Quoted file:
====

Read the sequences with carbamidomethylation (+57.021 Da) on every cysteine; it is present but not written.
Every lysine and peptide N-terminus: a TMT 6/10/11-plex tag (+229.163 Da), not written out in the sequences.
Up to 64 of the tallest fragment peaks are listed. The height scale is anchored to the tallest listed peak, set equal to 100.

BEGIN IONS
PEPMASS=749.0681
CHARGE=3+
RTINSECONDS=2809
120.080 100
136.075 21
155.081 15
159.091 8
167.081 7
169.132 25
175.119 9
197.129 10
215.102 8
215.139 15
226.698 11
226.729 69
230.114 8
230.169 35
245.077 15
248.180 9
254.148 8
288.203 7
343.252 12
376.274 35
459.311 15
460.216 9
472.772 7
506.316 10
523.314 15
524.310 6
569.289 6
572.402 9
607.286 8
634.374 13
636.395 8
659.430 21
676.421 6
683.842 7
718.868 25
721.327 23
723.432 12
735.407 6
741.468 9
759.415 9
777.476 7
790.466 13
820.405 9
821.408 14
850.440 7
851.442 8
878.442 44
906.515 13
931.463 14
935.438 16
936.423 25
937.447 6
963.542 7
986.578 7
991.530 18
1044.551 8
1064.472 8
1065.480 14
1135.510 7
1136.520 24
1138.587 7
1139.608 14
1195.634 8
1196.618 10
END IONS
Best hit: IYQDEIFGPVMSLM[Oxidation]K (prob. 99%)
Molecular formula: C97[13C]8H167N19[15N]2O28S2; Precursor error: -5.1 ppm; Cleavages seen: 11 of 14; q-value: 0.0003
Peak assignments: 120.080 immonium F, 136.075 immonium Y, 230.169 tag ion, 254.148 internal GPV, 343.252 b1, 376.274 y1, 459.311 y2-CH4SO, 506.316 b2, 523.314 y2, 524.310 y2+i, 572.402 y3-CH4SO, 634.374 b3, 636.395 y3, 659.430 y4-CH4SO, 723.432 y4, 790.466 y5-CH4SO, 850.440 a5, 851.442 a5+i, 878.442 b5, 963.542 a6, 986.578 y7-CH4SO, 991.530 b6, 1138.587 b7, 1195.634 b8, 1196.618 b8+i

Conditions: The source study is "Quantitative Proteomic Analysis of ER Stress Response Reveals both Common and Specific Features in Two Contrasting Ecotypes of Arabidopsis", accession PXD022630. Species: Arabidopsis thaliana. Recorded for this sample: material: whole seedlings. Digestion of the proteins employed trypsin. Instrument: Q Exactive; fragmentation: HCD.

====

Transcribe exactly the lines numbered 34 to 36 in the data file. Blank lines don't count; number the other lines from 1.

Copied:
569.289 6
572.402 9
607.286 8